Last night for supper, I made buckwheat and pecan pancakes with grilled apples. With one fried egg. I didn’t bother to make the pancake batter from scratch, since I very much like the buckwheat mix made by Krusteaz. Chopped the pecans and stirred them into the dry mix, then sliced an apple very thinly. While the pancakes baked on the electric griddle, I let the apples, sprinkled with nutmeg, carmelize on the other side, and just when it was all nearly completely finished, fried the egg.
The egg was fresh, the apples not too sweet, the buckwheat hearty and nutty. Wonderful! It made me start thinking of pancakes.
Pancakes have always been one of my big favorites. When we were children, my parents sometimes took us to IHOP and we’d all go insane over the choices—blueberry! No, chocolate! No, silver dollar pancakes, those adorable little things, that came neatly stacked in piles of ten. My favorite was always buckwheat, which I liked for the flavor and color, but even more because it astonished adults that a girl, a little girl liked them. That astonishment made me feel clever, intriguing, mysterious–Who is that little girl there, the one who likes buckwheat instead of chocolate?–but mainly, I just loved the hearty smell and flavor, the substantial depth of a buckwheat pancake on my plate, in my mouth, hot and solid in my belly. In France last summer, I feasted on a buckwheat pancake near the Normandy beaches and they set up my passion for them again. I’ve been making them a lot.
Pancakes are given short shrift, I think. The very first thing I ever learned to cook was pancakes in the shape of letters and animals, out of my Betty Crocker’s Cookbook For Boys and Girls (how adorable they were! Bears and C’s and little faces!). As a college student, I often took my books to Denny’s and studied over a supper of pancakes and endless cups of coffee. It was a treat, a way to be alone and not alone, eating something that gave me comfort while I crammed for finals.
When my boys came along, I cooked a hot breakfast for them every morning. Now, this was not some self-sacrificing obnoxiousness on my part. They were very picky eaters. They needed to have a good breakfast because sometimes I knew they didn’t eat school lunches at all. And it is also true that I am a naturally early riser. In those days, I was often awake and moving by five, so by the time I needed to get them up for school, it was no problem to have breakfast ready and hot. (I’m also not, for the record, one of those people who think eggs are suspicious. They’re a power food, packed with nutrition, and a really great way to feed children.)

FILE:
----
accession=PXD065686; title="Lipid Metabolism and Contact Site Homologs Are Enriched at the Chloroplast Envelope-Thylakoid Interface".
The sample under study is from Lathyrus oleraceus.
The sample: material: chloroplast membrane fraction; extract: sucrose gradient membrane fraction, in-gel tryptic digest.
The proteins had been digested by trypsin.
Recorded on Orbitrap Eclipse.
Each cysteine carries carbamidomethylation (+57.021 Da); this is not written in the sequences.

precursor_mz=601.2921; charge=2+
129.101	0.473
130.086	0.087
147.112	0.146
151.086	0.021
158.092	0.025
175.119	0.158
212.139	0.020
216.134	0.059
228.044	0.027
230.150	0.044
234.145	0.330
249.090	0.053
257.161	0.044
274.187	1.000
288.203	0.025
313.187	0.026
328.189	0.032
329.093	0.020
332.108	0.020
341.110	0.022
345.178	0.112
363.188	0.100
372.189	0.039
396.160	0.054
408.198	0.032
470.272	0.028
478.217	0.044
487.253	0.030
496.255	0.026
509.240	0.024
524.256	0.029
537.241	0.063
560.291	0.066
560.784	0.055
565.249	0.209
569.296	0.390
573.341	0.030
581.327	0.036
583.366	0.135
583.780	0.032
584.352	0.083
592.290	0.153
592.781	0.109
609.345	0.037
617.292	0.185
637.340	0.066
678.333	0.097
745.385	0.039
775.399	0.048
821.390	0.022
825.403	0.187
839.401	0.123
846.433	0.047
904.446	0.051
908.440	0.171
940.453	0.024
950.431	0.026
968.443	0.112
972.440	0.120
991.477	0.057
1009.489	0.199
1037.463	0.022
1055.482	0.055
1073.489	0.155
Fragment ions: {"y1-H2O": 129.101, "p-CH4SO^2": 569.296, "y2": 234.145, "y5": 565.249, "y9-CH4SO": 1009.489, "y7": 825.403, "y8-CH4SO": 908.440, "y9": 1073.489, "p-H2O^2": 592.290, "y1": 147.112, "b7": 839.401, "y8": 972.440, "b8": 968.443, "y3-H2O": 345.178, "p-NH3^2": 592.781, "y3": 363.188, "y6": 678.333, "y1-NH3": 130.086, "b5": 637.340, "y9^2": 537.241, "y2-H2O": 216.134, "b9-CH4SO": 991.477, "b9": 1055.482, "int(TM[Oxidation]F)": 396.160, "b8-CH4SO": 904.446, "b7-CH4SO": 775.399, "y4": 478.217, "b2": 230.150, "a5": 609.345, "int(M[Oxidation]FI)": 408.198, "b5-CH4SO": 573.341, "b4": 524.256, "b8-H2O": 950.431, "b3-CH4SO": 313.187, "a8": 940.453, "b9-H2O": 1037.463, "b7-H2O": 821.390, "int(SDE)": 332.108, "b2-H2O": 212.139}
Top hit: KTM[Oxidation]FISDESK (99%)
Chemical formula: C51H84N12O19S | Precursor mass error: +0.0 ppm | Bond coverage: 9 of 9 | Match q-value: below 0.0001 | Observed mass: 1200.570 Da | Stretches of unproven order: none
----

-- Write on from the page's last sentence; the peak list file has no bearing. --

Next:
I cycled through a small selection-scrambled eggs and broiled cinnamon toast; French toast with vanilla and cinnamon, and pancakes. My younger boy, the pickiest eater on the planet, didn’t like fancy pancakes, but the older one loved sophisticated offerings like a recipe I found in Martha Stewart magazine for pancakes with carmelized pears in the middle of them-they were so lovely! (Who is that little boy who likes the grilled pear pancakes?) I’ve actually lost that recipe and would like to find it again, if anyone knows it.
Happily, Christopher Robin also enjoys breakfast for supper, and he was delighted by the buckwheat, apple, and pecan pancakes when he came in late and tired and ready to relax.
As I washed up the dishes, I thought of how much I love pancakes, and I ask you:
Do you have a favorite pancake or pancake story? Do you have a family pancake recipe that’s to die for? What did you pick at the International House of Pancakes when you were ten?
19 thoughts on “Mmmm…pancakes”
My 10 year old self always ordered the silver dollar pancakes and I used the Boysenberry Syrup.
Oh I LOVE that syrup. And no other Boysenberry syrup will ever equal the IHOP syrup.
We often make breakfast for supper in our house. I’m a biscuits and gravy fan (white gravy made from bacon grease not sausage). We’ll cook up a mess of biscuits and gravy, a bunch of bacon with our eggs over-easy. Everyone is happy.
Now I’m hungry.
Once again, your blog continues to be prescient. We just went to IHOP last night for the first time in a while. The black bean chili omelette is GREAT, with pancakes as a side. MMM.
As a kid, I admit to getting the funny face pancake – the one with whipped cream and chocolate chips. Soon after than I transitioned to the Rooty Tooty Fresh n’Fruity with strawberry pancakes – and only recently, once my sausage days are over, to the omelette. Still very fond of the potato pancakes, too. Pancakes are just so comforting.
I’m a french toast kind of girl myself. Pancakes make my tummy cranky for some reason, although I do make them for the family and eat them, and boy, can I make a mean one. (No ugly practice pancakes for me…I’ve got it down to an art if I do say so myself!) We like B-F-S, too, Mel.
BUT, when I was a little girl, I always ordered oatmeal when we went out for breakfast. All the things I could have had, and I ordered oatmeal. My mom still tells people that. 🙂 I think it must have made me feel mysterious as well, because I feel proud of it to this day. And still love oatmeal, although I rarely eat it these days.